There is an old joke about a man entering a taxi in NYC and asking the driver if he knows how to get to Carnegie Hall and the driver responds, “practice, practice, practice” well the same goes for scalping and in this 6th segment of the series we focus on building consistency through practice and other consistency measures. There aren't many slides so you really need to listen to get the most out of it.
Malcolm Gladwell put forward the idea that it takes 10,000 hours of practice to master a skill. It’s difficult to measure time spent scalping but practice certainly doesn't hurt. A great free throw shooter shoots his free throws the same way every time. He watches the positioning of his feet, how he bends his knees, grips the ball, etc. It’s the same in scalping. Your trade size, what you scalp and some other important areas are discussed. You need to know these things to be successful.
The 5th segment of this series demonstrated that we are in the “scalping zone.” about two thirds of the time. That gives you plenty of time to practice. A pilot can’t become a first officer without 1500 hours of training and he still needs another 100 hours to become a captain. A pre-med student in college will have four years of medical school and another three years to become an Internist and three more years of a Fellowship to become a Cardiologist. Scalping success takes time too.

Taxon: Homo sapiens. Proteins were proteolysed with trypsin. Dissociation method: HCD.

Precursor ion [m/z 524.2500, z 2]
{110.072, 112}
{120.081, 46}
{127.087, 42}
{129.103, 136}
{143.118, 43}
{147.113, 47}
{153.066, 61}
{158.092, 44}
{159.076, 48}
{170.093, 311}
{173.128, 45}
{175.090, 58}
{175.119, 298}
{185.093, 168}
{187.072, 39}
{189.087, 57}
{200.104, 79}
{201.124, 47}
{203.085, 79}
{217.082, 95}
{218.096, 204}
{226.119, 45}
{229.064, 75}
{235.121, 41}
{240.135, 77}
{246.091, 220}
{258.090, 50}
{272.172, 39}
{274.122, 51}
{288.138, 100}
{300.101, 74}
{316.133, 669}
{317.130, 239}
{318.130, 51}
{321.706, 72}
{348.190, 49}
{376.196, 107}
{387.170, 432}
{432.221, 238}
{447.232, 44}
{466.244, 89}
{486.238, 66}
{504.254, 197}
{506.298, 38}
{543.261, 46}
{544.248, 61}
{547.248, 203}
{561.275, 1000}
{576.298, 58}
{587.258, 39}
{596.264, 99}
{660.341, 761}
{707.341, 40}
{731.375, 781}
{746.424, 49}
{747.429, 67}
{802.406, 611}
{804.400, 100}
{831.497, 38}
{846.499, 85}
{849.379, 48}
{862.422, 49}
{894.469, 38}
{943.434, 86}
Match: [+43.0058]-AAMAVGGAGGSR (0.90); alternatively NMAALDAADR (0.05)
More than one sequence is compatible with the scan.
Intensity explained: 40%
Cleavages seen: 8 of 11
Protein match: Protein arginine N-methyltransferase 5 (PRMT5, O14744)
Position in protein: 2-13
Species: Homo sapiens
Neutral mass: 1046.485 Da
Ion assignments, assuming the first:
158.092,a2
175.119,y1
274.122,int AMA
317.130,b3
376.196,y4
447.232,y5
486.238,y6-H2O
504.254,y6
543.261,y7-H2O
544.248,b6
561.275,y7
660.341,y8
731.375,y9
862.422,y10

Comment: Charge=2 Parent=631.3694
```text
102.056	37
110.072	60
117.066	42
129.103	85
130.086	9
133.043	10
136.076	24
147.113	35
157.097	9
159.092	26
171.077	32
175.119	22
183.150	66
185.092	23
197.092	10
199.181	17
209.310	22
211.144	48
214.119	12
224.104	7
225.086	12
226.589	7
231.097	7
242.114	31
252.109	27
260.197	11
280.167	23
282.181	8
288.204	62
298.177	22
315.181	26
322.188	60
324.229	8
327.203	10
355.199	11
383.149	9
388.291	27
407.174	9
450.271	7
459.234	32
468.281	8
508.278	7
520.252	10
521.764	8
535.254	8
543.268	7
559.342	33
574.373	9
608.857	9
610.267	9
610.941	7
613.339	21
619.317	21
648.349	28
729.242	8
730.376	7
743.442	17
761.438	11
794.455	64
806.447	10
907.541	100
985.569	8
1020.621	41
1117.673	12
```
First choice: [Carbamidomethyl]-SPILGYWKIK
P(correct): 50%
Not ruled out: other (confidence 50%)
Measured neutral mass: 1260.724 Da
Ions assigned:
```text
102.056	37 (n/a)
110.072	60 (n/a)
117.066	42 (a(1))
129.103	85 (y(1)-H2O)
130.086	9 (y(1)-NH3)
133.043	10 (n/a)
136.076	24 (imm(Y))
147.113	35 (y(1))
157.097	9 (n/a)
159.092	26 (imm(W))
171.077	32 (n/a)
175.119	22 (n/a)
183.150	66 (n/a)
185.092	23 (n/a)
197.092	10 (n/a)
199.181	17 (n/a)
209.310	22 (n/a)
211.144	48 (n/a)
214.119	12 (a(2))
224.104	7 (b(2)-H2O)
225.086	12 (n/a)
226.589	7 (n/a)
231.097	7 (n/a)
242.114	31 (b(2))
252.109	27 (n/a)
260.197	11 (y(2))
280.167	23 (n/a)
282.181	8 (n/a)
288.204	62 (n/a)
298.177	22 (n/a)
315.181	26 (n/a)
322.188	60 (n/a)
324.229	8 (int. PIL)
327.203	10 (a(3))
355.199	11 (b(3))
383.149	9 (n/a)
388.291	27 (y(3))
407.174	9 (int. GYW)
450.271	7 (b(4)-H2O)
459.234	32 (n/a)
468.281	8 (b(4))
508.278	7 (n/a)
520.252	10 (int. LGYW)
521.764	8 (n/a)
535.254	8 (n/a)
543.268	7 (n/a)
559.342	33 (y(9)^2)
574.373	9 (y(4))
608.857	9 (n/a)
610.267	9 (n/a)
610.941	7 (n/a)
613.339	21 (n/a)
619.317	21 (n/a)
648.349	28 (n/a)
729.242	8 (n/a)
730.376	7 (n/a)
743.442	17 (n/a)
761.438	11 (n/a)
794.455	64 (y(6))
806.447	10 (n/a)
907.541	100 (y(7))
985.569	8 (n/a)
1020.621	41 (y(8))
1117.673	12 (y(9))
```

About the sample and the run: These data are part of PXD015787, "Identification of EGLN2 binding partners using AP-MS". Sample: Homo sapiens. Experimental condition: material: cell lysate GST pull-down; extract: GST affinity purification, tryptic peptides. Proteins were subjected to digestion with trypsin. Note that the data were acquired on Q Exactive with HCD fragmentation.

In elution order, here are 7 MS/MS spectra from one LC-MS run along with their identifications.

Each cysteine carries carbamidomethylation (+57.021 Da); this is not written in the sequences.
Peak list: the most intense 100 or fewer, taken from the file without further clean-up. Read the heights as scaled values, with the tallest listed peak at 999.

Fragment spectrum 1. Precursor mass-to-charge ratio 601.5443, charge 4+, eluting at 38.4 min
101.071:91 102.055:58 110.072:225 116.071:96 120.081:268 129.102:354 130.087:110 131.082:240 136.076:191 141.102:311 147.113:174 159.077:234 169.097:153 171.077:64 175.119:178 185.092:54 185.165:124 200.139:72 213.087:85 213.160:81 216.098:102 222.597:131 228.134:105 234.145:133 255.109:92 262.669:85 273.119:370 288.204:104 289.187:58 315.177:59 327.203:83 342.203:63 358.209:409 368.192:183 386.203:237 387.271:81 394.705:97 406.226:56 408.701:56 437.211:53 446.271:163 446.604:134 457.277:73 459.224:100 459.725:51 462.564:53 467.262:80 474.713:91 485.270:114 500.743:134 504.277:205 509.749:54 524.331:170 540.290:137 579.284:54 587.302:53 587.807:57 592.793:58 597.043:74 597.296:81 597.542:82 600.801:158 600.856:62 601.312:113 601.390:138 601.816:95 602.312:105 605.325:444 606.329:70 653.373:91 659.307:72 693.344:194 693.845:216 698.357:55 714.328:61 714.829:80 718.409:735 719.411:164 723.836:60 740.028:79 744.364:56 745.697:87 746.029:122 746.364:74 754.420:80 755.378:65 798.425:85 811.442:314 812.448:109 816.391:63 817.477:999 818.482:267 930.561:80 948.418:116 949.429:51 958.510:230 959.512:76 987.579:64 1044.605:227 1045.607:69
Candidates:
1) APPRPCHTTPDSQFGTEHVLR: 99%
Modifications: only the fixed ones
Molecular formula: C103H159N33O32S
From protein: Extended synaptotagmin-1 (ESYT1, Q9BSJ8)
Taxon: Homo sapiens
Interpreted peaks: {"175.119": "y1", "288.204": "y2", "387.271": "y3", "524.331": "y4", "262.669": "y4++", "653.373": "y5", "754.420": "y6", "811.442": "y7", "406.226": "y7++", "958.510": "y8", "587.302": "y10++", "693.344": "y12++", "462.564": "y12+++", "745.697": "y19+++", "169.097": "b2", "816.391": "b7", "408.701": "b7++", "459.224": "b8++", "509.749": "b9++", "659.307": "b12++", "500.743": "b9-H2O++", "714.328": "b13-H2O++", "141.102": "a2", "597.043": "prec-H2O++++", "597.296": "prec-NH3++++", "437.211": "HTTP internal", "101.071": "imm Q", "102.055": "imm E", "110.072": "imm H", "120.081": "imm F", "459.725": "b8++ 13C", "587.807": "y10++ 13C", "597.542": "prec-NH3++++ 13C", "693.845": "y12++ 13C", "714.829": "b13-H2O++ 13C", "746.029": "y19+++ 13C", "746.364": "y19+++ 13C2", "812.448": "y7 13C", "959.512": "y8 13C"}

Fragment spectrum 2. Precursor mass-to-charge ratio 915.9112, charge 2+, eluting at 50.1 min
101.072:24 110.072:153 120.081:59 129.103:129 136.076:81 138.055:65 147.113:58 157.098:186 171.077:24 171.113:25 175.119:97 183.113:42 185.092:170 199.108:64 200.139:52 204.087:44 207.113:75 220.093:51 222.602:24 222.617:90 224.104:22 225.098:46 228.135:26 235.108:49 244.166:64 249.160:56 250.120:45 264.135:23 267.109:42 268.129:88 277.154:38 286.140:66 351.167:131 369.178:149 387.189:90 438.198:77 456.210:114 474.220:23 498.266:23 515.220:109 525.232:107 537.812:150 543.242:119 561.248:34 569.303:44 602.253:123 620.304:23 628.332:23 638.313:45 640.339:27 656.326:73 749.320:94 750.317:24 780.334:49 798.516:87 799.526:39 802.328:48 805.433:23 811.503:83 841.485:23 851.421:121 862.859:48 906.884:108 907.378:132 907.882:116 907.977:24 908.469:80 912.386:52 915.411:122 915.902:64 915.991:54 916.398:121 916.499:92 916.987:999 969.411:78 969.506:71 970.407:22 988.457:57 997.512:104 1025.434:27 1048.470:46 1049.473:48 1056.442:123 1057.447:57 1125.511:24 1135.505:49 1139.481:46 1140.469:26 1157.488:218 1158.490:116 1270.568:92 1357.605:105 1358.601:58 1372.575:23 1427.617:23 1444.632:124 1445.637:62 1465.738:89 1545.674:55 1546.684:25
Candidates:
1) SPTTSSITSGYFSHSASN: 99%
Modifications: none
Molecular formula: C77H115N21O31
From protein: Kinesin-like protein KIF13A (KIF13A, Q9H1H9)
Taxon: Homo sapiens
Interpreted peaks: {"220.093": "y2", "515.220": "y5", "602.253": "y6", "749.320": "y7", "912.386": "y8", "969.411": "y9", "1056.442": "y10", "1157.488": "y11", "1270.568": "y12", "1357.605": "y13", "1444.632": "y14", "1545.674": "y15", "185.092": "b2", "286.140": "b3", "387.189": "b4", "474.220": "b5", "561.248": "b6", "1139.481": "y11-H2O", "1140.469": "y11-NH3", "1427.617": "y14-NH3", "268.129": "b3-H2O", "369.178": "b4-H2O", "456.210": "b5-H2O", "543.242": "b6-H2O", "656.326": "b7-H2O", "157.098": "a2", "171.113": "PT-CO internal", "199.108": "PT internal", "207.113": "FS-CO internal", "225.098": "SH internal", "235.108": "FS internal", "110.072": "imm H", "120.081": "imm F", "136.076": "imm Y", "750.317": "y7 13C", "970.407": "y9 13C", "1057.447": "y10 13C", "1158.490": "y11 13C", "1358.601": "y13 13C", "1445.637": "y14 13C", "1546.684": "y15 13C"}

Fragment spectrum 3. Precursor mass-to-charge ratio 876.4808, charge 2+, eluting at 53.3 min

Watch this segment of Scalping with Tom Sosnoff and Tony Battista for the key areas to focus on to be consistent in your scalping, a reminder about when you can scalp and how important practice is.